The research led by the University of East Anglia in England shows that sulforaphane slows down the destruction of cartilage in joints associated with painful and often debilitating osteoarthritis. The study, which also examined human cartilage cells and cow cartilage tissue, was funded by medical research charity Arthritis Research UK, the Biotechnology and Biological Sciences Research Council’s (BBSRC) Diet and Health Research Industry Club (DRINC) and The Dunhill Medical Trust.
Sulforaphane is released when eating cruciferous vegetables such as Brussels sprouts and cabbage, but particularly broccoli. Previous research has suggested that sulforaphane has anti-cancer and anti-inflammatory properties, but this is the first major study into its effects on joint health. The researchers discovered that sulforaphane blocks the enzymes that cause joint destruction by stopping a key molecule known to cause inflammation.
Osteoarthritis is a degenerative disease affecting the hands, feet, spine, hips and knees in particular. Aging and obesity are the most common contributors to the condition and there is no cure or effective treatment for the disease other than joint replacement or pain relief, which is often inadequate.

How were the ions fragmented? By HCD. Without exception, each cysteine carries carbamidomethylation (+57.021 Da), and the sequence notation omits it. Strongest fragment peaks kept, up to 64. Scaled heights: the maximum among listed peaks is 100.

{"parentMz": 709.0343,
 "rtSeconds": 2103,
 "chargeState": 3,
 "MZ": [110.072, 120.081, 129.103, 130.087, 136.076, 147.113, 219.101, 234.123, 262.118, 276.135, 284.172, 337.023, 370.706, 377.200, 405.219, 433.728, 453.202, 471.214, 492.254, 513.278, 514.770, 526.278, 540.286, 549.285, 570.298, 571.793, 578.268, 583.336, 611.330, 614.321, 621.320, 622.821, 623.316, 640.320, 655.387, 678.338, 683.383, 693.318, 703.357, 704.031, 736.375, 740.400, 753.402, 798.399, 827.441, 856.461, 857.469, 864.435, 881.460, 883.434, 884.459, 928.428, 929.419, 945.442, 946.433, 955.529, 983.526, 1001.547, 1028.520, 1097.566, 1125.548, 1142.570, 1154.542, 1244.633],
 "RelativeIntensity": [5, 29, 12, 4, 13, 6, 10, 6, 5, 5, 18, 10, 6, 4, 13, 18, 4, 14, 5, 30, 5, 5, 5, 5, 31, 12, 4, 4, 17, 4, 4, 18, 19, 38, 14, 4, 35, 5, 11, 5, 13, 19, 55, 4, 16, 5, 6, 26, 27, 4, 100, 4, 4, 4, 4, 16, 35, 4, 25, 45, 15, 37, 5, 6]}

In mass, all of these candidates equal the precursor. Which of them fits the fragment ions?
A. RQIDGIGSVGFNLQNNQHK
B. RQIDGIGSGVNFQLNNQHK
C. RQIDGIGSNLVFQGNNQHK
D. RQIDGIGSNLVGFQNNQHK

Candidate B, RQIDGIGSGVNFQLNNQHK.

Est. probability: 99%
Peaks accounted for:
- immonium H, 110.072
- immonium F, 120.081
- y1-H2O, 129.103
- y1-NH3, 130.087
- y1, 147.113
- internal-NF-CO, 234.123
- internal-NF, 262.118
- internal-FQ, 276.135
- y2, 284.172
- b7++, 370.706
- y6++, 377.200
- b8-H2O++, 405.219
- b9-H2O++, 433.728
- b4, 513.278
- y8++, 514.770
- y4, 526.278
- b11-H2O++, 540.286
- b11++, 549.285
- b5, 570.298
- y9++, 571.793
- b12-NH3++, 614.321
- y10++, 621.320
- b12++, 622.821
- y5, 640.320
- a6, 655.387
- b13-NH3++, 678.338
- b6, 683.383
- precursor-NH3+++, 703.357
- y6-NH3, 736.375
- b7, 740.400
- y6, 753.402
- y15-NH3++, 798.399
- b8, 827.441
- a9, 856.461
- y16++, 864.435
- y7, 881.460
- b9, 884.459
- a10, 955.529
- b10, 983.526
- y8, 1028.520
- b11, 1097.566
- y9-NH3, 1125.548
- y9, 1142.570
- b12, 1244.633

Arthritis Research UK’s medical director Prof Alan Silman said: “This is an interesting study with promising results as it suggests that a common vegetable, broccoli, might have health benefits for people with osteoarthritis and even possibly protect people from developing the disease in the first place.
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